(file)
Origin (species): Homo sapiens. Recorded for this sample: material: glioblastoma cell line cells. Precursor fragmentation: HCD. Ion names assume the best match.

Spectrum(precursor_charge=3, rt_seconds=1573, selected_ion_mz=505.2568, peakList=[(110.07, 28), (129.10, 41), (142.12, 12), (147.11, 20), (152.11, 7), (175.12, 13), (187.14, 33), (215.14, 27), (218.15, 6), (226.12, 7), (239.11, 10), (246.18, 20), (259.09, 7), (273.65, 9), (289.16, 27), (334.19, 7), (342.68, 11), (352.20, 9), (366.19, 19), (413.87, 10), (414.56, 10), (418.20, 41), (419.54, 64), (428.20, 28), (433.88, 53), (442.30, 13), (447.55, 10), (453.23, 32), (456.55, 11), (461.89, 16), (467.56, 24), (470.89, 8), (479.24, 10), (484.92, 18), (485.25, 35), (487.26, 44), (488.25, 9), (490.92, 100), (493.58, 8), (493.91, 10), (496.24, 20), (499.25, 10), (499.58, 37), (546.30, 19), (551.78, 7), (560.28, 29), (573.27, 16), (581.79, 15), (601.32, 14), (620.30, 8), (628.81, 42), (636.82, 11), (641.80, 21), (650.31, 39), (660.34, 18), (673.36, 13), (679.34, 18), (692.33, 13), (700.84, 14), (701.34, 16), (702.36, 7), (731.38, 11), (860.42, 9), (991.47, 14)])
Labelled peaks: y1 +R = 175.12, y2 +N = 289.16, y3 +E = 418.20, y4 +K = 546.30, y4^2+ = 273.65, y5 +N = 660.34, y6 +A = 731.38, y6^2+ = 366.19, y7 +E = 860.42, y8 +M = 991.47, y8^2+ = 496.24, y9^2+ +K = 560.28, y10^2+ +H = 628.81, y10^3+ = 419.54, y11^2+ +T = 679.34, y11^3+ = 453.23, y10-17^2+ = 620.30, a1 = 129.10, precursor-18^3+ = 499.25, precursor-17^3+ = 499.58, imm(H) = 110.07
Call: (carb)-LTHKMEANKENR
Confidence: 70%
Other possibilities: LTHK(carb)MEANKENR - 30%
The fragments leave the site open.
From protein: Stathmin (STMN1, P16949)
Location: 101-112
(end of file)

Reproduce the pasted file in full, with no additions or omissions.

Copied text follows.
Origin (species): Homo sapiens. Recorded for this sample: material: glioblastoma cell line cells. Precursor fragmentation: HCD. Ion names assume the best match.

Spectrum(precursor_charge=3, rt_seconds=1573, selected_ion_mz=505.2568, peakList=[(110.07, 28), (129.10, 41), (142.12, 12), (147.11, 20), (152.11, 7), (175.12, 13), (187.14, 33), (215.14, 27), (218.15, 6), (226.12, 7), (239.11, 10), (246.18, 20), (259.09, 7), (273.65, 9), (289.16, 27), (334.19, 7), (342.68, 11), (352.20, 9), (366.19, 19), (413.87, 10), (414.56, 10), (418.20, 41), (419.54, 64), (428.20, 28), (433.88, 53), (442.30, 13), (447.55, 10), (453.23, 32), (456.55, 11), (461.89, 16), (467.56, 24), (470.89, 8), (479.24, 10), (484.92, 18), (485.25, 35), (487.26, 44), (488.25, 9), (490.92, 100), (493.58, 8), (493.91, 10), (496.24, 20), (499.25, 10), (499.58, 37), (546.30, 19), (551.78, 7), (560.28, 29), (573.27, 16), (581.79, 15), (601.32, 14), (620.30, 8), (628.81, 42), (636.82, 11), (641.80, 21), (650.31, 39), (660.34, 18), (673.36, 13), (679.34, 18), (692.33, 13), (700.84, 14), (701.34, 16), (702.36, 7), (731.38, 11), (860.42, 9), (991.47, 14)])
Labelled peaks: y1 +R = 175.12, y2 +N = 289.16, y3 +E = 418.20, y4 +K = 546.30, y4^2+ = 273.65, y5 +N = 660.34, y6 +A = 731.38, y6^2+ = 366.19, y7 +E = 860.42, y8 +M = 991.47, y8^2+ = 496.24, y9^2+ +K = 560.28, y10^2+ +H = 628.81, y10^3+ = 419.54, y11^2+ +T = 679.34, y11^3+ = 453.23, y10-17^2+ = 620.30, a1 = 129.10, precursor-18^3+ = 499.25, precursor-17^3+ = 499.58, imm(H) = 110.07
Call: (carb)-LTHKMEANKENR
Confidence: 70%
Other possibilities: LTHK(carb)MEANKENR - 30%
The fragments leave the site open.
From protein: Stathmin (STMN1, P16949)
Location: 101-112